One aspect of that easy to forget is that when you’re on foot, it’s a LOT harder to just blast on through to where your quest objectives send you. When you’re on foot, you sneak in or you fight it all, and trying to run just got you dazed/slowed and eaten. You spent more time fighting your way to places.
Another aspect was fast mount speed cost a shitload of gold by old school prices. I knew a lot of people before Burning Crusade that raided, that simply couldn’t afford a thousand gold for an upgraded mount. They had repairs and enchants and crafting Flasks to spend money on instead. So even if you WERE 60, you could be running around and aggro bad guys, and they would be fast enough to catch your ass and knock you off your mount. Phase three… fight!
I still remember the moment I bought my Druid fast mount speed. I was still questing in Silithis, and I had a fast mount, and I was riding past mobs… and they couldn’t catch up to me in time to knock me off my riding cat! I swear to you, that moment I felt a surge of disdain blast right through me.. “Hah! Try to catch ME, mother-)&*(^er! My ass is OUTTA HERE! Nyah, nyah! Woot!”
Another reason I spent a lot of time in zones, time enough to get to know them very well, was that we were comparatively much weaker back then. Gear and talents were aimed at incremental upgrades. It was all additive. You’d get a +3 strength boost on an epic as compared to your best blue. It didn’t seem like much, but when all your gear had those little boosts, it all added up and made you far more effective.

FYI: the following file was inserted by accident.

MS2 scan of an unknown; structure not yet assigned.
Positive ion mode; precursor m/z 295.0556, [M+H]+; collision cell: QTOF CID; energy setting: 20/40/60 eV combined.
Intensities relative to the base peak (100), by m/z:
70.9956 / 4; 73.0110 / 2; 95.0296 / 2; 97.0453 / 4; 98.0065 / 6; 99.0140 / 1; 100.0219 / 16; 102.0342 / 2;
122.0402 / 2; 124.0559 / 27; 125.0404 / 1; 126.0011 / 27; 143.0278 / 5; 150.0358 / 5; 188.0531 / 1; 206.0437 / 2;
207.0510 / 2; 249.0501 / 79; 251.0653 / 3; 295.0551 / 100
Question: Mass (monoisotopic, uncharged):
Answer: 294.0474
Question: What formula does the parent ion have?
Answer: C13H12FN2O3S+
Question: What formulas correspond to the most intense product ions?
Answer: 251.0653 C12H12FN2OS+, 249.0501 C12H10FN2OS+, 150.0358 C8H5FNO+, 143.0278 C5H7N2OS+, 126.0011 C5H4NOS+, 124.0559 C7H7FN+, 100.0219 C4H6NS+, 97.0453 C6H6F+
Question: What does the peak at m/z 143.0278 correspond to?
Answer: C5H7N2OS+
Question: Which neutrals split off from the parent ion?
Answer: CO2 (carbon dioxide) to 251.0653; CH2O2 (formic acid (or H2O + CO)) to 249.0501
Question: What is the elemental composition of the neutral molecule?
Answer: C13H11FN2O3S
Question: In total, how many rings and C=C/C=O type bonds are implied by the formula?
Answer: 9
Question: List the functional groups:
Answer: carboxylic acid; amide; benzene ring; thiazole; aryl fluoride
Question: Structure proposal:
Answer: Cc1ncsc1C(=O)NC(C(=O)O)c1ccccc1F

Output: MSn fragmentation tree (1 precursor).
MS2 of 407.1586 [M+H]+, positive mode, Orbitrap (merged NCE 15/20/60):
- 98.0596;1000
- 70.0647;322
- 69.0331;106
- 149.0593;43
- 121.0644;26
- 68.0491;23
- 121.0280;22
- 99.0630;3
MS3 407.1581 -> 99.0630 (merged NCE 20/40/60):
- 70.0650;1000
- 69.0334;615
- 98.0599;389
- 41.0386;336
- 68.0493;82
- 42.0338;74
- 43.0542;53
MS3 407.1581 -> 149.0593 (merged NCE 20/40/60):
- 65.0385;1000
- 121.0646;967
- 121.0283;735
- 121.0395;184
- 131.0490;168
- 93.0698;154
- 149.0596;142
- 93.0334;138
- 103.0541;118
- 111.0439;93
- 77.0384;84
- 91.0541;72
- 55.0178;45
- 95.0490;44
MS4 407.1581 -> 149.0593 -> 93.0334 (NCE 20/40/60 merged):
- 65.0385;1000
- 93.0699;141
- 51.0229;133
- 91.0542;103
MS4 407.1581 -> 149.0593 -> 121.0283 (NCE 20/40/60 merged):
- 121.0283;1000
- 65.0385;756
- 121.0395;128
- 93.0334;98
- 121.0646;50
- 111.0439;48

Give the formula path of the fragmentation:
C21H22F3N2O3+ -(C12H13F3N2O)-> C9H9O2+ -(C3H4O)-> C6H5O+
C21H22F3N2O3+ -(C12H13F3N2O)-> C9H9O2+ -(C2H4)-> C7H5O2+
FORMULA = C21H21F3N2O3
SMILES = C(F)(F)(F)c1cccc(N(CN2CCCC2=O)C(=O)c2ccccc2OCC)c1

With content balanced with that in mind, tackling 3 or 4 mobs at appropriate level was a hell of a challenge, and just traveling through mobs to get to a quest objective could take a while and some careful planning.
By the time I was done with a zone, I might have been frustrated at how long it all took, but I really knew the area well. I had spent enough time there to develop unique experiences that stayed with me as special events. And gaining a level or two felt like a big deal.
Even now, I can cast my mind back and call forth doing escort quests, orc stronghold invasions, and performing genocidal slaughter of centaurs in Desolace as if it happened to me, and not something that flitted past my eye on screen for a second and was gone.